Fly (Robber Common) Neoitamus melanopogon
Scientific name: Neoitamus melanopogon
Common name: Common Robber Fly, Assassin fly, Bee killers.
There are more than 7000 species of robber fly worldwide. New Zealand's specimens are large up to 23mm long. and are common in forest clearings in the North and South Islands.
They have bristles on their legs and their eyes are wide apart giving them excellent 3D vision.
This fly has a bright yellow structure underneath each wing called a haltere, a reduced hindwing which stabilises the robber fly in flight. These halteres operate as vibrating structure gyroscopes.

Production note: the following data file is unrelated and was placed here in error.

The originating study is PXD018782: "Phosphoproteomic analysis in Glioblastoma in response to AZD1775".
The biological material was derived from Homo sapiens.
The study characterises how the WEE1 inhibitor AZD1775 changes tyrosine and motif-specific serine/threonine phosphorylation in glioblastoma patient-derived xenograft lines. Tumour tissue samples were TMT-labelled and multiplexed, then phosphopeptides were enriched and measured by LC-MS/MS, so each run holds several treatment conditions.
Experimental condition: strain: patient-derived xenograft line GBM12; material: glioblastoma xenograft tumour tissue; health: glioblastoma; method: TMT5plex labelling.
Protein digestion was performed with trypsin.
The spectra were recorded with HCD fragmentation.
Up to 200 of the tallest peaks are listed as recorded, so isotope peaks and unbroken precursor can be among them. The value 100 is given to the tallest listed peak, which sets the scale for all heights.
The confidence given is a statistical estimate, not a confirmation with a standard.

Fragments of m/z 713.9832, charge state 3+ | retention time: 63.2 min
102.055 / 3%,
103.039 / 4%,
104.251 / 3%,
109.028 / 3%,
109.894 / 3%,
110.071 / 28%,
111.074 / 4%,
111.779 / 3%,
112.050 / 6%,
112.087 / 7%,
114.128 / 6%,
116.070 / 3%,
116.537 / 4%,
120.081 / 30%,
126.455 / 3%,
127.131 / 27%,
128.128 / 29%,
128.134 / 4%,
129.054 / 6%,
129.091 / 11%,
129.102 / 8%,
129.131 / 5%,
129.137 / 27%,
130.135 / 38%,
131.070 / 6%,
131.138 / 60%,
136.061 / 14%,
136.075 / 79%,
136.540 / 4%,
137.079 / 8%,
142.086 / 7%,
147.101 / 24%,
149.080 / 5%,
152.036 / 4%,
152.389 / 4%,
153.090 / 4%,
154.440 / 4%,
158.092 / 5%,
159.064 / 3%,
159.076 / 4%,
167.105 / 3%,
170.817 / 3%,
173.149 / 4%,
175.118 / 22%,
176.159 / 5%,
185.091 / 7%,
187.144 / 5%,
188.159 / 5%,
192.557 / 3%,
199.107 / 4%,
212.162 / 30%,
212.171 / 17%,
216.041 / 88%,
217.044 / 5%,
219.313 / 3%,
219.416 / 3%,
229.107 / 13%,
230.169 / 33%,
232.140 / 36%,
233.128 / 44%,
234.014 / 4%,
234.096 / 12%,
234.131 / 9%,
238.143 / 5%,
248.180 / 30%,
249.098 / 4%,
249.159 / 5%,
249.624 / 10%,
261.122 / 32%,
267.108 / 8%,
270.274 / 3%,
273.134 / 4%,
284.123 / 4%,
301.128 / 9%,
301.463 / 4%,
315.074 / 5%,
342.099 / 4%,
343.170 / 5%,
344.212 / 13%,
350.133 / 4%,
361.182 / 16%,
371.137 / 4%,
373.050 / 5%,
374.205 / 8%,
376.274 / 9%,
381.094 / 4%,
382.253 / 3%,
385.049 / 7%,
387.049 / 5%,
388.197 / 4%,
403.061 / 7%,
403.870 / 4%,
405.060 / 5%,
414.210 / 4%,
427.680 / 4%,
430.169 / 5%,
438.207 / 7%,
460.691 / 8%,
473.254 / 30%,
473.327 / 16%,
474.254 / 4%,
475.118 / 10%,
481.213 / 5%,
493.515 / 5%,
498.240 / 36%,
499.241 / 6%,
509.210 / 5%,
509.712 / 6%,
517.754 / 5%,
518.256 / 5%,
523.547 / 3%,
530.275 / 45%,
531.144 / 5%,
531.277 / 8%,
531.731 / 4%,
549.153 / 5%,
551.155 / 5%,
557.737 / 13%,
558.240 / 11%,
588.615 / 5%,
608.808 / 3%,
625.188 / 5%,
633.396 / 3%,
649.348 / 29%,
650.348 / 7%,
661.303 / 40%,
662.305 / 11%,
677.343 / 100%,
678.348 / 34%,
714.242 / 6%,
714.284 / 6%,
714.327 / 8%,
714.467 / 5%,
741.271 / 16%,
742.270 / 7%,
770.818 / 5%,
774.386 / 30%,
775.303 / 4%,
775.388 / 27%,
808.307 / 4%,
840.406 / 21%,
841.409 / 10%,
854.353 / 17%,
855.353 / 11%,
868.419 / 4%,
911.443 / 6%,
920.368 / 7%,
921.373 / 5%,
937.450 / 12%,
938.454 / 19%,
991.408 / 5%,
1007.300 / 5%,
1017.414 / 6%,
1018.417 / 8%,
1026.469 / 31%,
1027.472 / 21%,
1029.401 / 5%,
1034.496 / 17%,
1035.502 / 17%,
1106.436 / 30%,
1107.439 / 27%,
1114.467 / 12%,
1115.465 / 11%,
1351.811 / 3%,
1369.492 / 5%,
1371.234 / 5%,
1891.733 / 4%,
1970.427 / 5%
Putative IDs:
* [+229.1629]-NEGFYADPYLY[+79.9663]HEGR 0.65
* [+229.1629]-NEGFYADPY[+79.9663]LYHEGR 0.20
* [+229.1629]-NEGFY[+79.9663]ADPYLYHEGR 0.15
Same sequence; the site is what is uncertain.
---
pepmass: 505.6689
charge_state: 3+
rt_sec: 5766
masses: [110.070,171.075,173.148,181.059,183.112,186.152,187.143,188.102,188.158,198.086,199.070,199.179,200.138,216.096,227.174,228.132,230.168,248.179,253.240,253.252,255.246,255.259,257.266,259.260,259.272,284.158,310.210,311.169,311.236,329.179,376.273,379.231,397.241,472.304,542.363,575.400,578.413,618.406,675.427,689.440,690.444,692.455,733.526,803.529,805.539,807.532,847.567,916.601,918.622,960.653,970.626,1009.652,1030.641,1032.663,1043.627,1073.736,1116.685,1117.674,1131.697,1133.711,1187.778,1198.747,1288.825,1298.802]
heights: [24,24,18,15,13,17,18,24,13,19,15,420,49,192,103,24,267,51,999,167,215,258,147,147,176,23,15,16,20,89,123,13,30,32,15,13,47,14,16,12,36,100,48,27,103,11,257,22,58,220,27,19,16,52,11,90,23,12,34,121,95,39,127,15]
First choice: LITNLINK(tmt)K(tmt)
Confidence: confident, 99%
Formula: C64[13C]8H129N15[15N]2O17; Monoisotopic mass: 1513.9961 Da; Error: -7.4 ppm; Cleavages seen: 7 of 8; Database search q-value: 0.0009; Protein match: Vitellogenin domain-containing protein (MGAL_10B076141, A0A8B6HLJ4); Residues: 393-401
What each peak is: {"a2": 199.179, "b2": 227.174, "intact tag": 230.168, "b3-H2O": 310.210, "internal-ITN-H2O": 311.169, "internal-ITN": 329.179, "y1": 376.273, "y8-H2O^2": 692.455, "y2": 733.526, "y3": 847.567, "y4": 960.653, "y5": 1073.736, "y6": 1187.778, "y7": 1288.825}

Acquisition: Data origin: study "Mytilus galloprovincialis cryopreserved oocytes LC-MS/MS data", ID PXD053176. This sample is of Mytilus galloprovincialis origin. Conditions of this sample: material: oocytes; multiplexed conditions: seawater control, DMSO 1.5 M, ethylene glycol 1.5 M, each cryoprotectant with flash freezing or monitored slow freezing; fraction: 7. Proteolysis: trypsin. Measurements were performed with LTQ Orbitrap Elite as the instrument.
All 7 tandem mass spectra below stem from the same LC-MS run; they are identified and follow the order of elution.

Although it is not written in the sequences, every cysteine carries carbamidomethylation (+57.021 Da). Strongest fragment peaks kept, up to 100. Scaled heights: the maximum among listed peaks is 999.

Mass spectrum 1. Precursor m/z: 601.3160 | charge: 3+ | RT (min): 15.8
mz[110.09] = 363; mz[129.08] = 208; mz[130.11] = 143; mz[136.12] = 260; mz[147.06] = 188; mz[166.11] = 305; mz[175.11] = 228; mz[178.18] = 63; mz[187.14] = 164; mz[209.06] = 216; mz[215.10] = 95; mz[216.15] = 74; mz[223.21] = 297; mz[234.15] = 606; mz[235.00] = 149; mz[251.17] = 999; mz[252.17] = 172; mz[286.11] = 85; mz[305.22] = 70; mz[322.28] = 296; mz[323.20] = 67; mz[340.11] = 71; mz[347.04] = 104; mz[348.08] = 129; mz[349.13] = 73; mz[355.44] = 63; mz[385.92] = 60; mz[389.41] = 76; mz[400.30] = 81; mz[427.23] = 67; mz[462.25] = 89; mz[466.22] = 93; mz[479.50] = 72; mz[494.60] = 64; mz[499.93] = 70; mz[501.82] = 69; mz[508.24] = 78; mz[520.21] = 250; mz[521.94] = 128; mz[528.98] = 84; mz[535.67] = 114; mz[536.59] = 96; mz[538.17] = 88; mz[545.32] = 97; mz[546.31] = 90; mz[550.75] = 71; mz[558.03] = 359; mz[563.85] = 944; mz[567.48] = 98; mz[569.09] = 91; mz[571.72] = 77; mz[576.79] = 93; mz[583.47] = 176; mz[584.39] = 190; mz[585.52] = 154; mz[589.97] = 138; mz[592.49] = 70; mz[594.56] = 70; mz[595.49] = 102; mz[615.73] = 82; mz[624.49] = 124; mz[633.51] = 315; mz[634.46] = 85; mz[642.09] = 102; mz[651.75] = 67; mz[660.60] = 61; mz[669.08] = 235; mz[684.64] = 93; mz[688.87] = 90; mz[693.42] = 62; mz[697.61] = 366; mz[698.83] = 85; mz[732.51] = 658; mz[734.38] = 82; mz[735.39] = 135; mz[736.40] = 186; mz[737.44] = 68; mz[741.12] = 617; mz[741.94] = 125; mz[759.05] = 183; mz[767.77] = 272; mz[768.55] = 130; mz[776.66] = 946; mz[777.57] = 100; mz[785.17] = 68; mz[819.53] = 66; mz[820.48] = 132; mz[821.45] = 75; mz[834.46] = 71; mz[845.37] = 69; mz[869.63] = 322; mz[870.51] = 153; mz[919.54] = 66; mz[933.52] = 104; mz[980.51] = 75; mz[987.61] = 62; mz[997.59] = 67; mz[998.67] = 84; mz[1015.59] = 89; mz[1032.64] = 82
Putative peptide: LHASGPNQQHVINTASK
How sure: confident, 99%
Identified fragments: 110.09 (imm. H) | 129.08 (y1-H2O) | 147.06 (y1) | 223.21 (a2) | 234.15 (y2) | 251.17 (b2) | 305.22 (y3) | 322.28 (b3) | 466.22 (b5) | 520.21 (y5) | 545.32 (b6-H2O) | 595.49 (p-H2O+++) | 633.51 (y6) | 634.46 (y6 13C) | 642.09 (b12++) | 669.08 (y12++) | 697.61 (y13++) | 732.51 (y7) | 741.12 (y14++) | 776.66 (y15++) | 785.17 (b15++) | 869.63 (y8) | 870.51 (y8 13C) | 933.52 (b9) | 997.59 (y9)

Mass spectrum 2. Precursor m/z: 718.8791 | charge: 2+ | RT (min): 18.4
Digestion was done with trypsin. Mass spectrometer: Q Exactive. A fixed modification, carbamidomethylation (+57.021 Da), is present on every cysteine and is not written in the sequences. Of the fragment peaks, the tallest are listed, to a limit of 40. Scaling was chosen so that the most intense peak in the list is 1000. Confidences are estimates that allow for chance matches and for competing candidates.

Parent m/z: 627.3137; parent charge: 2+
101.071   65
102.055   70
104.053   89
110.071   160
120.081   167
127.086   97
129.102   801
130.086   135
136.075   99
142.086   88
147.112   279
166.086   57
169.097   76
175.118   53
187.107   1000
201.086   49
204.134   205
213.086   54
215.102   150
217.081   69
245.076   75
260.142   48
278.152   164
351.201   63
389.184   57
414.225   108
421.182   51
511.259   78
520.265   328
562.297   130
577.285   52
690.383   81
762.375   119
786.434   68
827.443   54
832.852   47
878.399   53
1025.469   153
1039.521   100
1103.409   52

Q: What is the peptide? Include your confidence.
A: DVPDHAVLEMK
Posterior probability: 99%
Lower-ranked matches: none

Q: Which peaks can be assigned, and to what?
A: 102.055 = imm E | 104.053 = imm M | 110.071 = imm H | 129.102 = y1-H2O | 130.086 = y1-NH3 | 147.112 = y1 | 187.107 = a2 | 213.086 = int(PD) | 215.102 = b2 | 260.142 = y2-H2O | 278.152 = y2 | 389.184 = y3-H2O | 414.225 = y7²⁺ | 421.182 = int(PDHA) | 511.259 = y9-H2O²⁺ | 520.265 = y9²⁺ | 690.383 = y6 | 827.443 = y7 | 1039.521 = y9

They perch on vegetation before dashing out to grab prey. They will take anything from ants to butterflies even bees. Notice their large claws that they use to hold onto the insects they attack by diving onto the backs of flying insects where they bite the soft part of their neck paralysing them by injecting a neurotoxin. This is followed by digestive enzymes which liquefy the internal organs. The fly then sucks out the insides of their victim. They lay their eggs in soil or on plants. The maggots live in the soil or rotting vegetation.
A male robber fly has large and bulbous gentialia at the end of the abdomen. – females have a tapered/pointed back end to the abdomen..
Male Notice the halteres ( the knobbed stalks) on the fly just behind the wings.
The large claws of the robber fly